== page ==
ISSN: 0973-7510

E-ISSN: 2581-690X

Arnab Kumar Mandal1, Asis Manna1, Jayati Das2, Debasis Das3 and Ramaprasad Roy3
1Department of Microbiology, Malda Medical College & Hospital, Malda, West Bengal, India.
2Department of Physiology, Institute of Post Graduate Medical Education & Research, Kolkata, West Bengal, India.
3Department of Community Medicine, Malda Medical College & Hospital, Malda, West Bengal, India.
J Pure Appl Microbiol. 2013;7(4):3247-3250
© The Author(s). 2013
Received: 08/08/2013 | Accepted: 18/09/2013 | Published: 30/12/2013

Methicillin-resistant Staphylococcus aureus (MRSA) has become an established pathogen in most health care facilities worldwide. Health care personnel who are asymptomatic MRSA carrier serve as the major reservoir of MRSA1.  This can be associated with MRSA transmission to both hospitalized patients and community2. The study is aimed at finding out prevalence of nasal carriage of MRSA among hospital personnel and to analyse their antibiogram. Nasal swabs of all personnel involved in direct patient care (n=544) at Institute of Post Graduate Medical Education & Research (IPGME&R), Kolkata, taken. Standard procedures were followed for isolation and antibiotic susceptibility testing of S. aureus. MRSA was detected by disc diffusion method, as per Clinical and Laboratory Standards Institute (CLSI) guidelines. Out of 544 samples tested, 182(33.46 %) were nasal carriers of S. aureus and 63(34.62%) of them were found to be carriers of MRSA. All MRSA isolates were multidrug resistant but were sensitive to Vancomycin and Linezolid. The high rate of MRSA carriage found in this study indicates potential risk of MRSA transmission. This study suggests need for periodic screening of hospital personnel in order to monitor trends and treatment of carriers.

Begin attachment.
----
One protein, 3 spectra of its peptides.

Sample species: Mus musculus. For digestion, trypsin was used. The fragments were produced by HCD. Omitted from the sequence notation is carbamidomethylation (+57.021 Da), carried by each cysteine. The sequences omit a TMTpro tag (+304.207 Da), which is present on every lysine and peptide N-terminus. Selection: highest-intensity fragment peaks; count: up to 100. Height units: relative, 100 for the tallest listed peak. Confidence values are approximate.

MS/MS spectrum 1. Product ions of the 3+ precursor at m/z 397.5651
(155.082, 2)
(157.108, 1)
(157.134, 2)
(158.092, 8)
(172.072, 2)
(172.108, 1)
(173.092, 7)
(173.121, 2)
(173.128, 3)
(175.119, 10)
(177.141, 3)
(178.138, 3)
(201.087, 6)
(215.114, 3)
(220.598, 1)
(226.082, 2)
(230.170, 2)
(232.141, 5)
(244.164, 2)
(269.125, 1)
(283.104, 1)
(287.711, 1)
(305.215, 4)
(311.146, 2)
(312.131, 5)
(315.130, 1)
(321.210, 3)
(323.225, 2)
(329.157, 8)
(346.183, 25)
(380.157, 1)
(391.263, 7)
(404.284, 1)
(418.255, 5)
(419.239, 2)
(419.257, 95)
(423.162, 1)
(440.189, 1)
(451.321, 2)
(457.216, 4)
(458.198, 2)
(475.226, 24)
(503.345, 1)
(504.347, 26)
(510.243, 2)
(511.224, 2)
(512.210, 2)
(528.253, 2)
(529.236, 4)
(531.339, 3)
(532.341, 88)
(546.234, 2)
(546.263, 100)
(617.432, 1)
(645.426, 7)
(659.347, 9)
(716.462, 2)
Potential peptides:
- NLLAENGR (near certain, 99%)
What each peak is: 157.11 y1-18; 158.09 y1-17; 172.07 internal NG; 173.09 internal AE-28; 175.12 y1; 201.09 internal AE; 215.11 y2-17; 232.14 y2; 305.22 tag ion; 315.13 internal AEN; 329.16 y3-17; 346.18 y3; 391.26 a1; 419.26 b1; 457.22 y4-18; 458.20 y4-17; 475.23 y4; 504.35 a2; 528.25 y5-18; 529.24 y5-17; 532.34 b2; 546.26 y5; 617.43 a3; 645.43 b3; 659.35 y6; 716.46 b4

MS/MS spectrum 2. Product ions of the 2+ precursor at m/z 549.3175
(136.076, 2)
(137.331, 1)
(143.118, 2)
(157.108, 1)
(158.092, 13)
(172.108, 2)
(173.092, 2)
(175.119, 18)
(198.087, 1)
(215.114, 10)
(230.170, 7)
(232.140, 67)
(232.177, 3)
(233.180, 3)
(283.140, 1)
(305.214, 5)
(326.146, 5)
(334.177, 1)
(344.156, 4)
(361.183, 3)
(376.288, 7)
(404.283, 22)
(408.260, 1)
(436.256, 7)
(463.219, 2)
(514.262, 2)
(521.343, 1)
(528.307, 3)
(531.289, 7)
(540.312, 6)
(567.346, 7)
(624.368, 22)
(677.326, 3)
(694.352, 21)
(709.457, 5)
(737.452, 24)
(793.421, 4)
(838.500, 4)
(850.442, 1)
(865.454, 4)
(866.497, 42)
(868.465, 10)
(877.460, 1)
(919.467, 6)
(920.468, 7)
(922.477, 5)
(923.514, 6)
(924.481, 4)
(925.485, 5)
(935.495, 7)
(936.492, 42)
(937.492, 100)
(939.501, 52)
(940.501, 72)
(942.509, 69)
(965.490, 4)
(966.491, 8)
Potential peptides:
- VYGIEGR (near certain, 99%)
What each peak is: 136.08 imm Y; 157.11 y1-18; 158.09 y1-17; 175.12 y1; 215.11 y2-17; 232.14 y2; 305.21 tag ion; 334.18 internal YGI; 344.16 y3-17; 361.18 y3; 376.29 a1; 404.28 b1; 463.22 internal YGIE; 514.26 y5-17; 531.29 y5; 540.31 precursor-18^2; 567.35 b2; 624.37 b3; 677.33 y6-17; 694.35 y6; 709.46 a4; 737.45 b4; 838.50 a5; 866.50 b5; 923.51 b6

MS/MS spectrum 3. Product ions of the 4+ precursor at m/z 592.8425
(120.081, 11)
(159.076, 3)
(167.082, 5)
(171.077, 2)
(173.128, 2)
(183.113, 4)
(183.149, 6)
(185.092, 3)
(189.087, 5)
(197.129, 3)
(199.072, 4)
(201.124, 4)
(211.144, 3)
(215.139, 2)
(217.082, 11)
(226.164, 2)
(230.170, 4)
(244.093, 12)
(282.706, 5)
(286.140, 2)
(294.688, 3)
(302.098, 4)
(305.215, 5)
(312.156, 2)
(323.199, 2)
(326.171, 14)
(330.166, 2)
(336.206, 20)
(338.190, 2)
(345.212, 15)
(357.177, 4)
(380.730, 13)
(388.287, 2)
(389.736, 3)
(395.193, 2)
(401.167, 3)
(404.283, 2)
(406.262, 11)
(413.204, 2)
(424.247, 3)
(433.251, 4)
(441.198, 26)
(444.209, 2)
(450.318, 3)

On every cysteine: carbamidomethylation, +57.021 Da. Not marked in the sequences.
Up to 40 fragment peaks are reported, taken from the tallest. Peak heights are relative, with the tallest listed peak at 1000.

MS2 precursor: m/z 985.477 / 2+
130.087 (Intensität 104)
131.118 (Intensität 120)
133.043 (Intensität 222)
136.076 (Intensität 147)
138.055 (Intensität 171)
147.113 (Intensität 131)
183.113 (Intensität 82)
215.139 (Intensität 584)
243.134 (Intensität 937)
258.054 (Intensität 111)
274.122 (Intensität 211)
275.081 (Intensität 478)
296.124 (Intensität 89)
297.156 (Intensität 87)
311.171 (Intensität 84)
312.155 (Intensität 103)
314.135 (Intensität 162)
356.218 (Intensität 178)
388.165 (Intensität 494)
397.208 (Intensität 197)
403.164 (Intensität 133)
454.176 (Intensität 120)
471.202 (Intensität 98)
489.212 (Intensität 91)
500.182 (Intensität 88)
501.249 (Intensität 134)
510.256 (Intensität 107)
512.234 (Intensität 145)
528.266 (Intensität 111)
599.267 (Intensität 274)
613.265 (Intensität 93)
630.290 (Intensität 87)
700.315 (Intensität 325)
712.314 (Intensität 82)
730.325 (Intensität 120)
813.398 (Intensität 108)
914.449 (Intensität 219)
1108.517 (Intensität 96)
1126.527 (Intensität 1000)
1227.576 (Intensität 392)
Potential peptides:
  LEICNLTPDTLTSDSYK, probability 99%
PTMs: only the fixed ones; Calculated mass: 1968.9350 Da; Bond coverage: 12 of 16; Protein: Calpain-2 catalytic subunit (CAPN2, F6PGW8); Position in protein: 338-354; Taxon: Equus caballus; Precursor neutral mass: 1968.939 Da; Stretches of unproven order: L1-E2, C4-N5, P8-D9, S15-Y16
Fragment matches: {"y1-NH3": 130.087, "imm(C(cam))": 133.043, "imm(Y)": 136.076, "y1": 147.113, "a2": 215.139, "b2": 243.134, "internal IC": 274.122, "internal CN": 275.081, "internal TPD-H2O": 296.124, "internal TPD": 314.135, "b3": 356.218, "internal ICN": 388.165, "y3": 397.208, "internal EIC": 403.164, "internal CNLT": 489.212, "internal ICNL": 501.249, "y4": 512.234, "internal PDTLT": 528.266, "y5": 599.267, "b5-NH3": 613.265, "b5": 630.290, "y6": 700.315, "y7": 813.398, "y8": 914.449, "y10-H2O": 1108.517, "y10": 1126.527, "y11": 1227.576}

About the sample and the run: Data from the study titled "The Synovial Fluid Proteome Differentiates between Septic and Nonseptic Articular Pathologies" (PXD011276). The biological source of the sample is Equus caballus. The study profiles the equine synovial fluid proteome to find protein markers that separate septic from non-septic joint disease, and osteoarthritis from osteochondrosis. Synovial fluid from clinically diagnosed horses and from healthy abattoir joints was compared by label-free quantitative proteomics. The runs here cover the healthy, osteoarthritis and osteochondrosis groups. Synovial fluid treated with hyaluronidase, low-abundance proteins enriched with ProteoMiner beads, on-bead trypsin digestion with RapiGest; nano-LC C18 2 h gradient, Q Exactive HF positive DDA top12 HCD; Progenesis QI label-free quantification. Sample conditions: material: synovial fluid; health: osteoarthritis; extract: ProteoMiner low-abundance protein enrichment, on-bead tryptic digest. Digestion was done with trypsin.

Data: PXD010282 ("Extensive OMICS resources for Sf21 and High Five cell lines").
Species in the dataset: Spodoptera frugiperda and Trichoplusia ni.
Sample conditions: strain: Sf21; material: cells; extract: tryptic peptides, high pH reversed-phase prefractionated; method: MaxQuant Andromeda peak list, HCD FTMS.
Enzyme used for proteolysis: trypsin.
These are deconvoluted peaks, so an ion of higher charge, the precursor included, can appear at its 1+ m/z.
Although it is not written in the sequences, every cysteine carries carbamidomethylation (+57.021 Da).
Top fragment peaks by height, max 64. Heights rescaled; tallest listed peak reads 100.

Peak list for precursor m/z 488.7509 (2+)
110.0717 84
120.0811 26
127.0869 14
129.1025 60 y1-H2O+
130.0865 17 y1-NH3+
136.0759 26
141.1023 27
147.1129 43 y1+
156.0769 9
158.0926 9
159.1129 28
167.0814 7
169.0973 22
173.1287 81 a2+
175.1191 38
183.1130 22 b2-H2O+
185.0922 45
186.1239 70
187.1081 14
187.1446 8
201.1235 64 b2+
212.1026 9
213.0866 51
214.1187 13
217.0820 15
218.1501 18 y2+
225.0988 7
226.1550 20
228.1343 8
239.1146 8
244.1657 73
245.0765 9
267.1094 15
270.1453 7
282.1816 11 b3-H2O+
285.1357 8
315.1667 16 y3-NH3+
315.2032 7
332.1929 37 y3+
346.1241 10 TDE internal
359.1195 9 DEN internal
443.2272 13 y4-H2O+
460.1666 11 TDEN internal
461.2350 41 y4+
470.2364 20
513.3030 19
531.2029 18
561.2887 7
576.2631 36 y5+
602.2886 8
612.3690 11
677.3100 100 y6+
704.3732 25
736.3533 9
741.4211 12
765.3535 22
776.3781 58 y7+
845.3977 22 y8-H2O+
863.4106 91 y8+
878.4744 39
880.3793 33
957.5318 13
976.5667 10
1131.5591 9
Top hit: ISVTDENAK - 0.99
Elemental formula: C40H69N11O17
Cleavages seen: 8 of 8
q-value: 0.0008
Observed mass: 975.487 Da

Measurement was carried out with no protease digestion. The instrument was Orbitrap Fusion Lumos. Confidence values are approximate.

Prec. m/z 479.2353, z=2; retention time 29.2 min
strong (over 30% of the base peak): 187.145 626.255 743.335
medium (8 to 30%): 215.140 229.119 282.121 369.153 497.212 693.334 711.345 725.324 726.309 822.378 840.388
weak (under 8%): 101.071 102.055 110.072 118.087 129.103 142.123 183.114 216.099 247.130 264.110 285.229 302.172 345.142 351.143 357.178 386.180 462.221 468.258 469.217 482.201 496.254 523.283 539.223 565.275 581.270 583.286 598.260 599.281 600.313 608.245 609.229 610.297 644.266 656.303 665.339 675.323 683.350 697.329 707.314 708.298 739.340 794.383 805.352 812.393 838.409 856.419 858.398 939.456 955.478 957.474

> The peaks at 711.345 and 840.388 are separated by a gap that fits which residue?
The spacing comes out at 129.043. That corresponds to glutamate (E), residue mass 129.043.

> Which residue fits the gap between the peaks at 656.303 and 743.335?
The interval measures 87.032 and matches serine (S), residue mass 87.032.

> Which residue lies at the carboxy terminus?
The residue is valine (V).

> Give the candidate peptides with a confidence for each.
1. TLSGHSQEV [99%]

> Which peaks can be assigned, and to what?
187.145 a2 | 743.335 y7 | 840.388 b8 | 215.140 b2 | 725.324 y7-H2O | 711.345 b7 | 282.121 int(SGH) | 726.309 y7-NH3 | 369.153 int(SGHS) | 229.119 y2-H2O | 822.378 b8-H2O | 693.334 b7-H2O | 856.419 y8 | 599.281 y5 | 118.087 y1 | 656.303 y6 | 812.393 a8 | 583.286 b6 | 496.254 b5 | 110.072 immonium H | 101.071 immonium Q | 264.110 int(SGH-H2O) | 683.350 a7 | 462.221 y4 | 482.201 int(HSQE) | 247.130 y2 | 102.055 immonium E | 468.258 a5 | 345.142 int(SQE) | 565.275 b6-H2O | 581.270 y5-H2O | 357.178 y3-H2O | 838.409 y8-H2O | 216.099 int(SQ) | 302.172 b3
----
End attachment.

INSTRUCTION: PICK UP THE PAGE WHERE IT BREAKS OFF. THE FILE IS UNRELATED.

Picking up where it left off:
MRSA, Nasal Swab, Health Care Personnel, Kolkata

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© The Author(s) 2013. Open Access. This article is distributed under the terms of the Creative Commons Attribution 4.0 International License which permits unrestricted use, sharing, distribution, and reproduction in any medium, provided you give appropriate credit to the original author(s) and the source, provide a link to the Creative Commons license, and indicate if changes were made.